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Opinion: A vital pairing for locals in 2019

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Springfield touts collaboration as a major blue ribbon in its biannual community report card. In order to compete with digital behemoth Amazon and retail juggernaut Walmart, as well as new choices emerging every day, local retailers and restaurants must band together to offer viable alternatives.

Research company eMarketer forecasts “retail e-commerce will account for 10.9% of total retail spending across all merchants in 2019 – about one-eighth the size of brick-and-mortar retail. Online sales will increase 14.8% year over year, compared with brick-and-mortar growth of 1.9%.”

Comparable numbers for Springfield’s adaptation of retail e-commerce are difficult to obtain, but just the rapid increase in the number of deliveries to homes and offices reinforces those national trends are well on their way to the Ozarks.

Local entrepreneurs cannot act as an island unto themselves. They must explore new ways to create authentic experiences, cultivate a spirit of empathy to connect to customers and examine their processes to make purchasing as easy as possible.   

The ability to offer authentic experiences is critical to stand out in a universe of many options. Downtown retailers can achieve that through a variety of means including historic architecture, community events and partnering with neighboring businesses. The Merry Moore boutique benefits when Aviary Cafe’s customers peruse the shop while they’re waiting for a table. Crystalline Velvet jewelry store gains product exposure when customers are on Walnut after brunch at Gailey’s or on their way to meet friends at Black Sheep restaurant. Joe Gidman’s Cafe Cusco and Van Gogh’s Eeterie are magnets for Commercial Street to attract customers who appreciate ethnic foods and eclectic tastes.

Taste of SoMo brought 25 restaurants and five food trucks to Park Central Square in June. The Birthplace of Route 66 Festival drew 65,000 patrons over its two days. First Friday Art Walk has encouraged the community to venture out for a monthly stroll for almost two decades. These regional street festivals create a unique community experience that is impossible for a single business to generate. 

The expansion of Hotel Vandivort and the opening of the Tru by Hilton Hotel will bring thousands of new overnight guests, many of whom are deliberately choosing to stay downtown to check out what the Queen City has to offer.  

Businesses must find creative new ways to beckon these guests from the sidewalks to venture inside and then secure the sale.

The ability to actively listen to customers has resulted in an ongoing reinvention of A Cricket in the House. The store on East Walnut Street opened in 2011. It regularly changes its product mix of furniture, home decor, cards and gifts to respond to the needs of the market. Owner Cricket Fries altered her product mix to be sure to have items available at multiple price points. She knows her customer base will shift again this fall with the addition of new neighbors – the 300 college students moving into The Vue on Walnut and guests from the new hotels.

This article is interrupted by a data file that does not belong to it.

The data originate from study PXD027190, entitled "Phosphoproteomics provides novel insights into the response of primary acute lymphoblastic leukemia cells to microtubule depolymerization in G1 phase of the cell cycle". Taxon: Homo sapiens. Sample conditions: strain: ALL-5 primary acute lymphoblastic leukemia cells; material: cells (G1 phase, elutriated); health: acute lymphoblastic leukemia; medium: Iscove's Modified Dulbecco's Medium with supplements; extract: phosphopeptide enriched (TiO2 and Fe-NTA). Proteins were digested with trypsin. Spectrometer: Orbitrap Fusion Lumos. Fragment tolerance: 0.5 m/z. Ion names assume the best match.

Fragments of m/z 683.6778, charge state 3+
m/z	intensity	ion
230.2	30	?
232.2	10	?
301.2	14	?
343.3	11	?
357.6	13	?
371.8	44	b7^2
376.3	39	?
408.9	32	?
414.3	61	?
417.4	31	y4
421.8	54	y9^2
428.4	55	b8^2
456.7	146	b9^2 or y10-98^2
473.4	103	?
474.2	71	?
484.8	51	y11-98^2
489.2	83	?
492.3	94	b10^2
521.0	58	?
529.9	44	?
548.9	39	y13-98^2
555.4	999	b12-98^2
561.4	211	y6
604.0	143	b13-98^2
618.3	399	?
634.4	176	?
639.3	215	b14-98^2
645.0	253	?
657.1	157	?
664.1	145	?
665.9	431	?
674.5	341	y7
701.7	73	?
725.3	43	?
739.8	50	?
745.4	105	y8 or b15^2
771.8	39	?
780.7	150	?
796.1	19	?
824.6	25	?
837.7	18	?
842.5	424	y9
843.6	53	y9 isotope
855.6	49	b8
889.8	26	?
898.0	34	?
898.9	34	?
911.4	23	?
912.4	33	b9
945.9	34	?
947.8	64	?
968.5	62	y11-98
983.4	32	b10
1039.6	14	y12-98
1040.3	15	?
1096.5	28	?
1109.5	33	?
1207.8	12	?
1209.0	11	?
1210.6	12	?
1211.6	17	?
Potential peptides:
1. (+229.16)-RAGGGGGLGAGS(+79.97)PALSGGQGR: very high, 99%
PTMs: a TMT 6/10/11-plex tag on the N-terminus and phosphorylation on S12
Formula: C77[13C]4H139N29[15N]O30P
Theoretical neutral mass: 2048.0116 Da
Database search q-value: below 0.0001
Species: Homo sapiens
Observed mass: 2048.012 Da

Brina Thomas, owner of Five Pound Apparel, closely monitors demand at her two locations to find fun new T-shirt designs (from Missouri is Awesome to the Springfield flag to “Mahomeboy”) and regional partnerships, such as with Fayettechill, to keep her stores fresh and inviting. Part of the fun of going into Five Pound Apparel is to find the latest gift with a clever Springfield touch.

Cellphones and the web are changing the act of shopping. More and more people are comfortable with digital purchases. Businesses are carrying less inventory and opting for more just-in-time fulfillment.  

Alexandra Sheehan, a retail consultant for Shopify, noted in her Jan. 18 article on Retail Trends for 2019: “Consumers are demanding more of retailers. When it comes to fulfillment, they’re looking for two key characteristics: fast and free. Two-thirds of small- and medium-sized businesses offer some type of free shipping. This is a strategic move, considering 34% of consumers would consider taking their business elsewhere if a brand doesn’t offer free shipping.”

How can local businesses with limited funding compete in this new age? Some options could include partnering with Hotel Vandivort to provide valet parking for customers and working with carGo, a local ride-share company, for small-package delivery.

The bottom line is responding proactively to a marketplace driven by the whims of Twitter and Instagram is far from easy. Customers are king with more alternatives than ever for their shopping dollar. Local competition in the 21st century requires restaurants, retailers and their loyal customers to tap into Springfield’s collaborative spirit more than ever to support our entrepreneurs and those who are nurturing the next great idea.

Rusty Worley, executive director of Downtown Springfield Association, can be reached at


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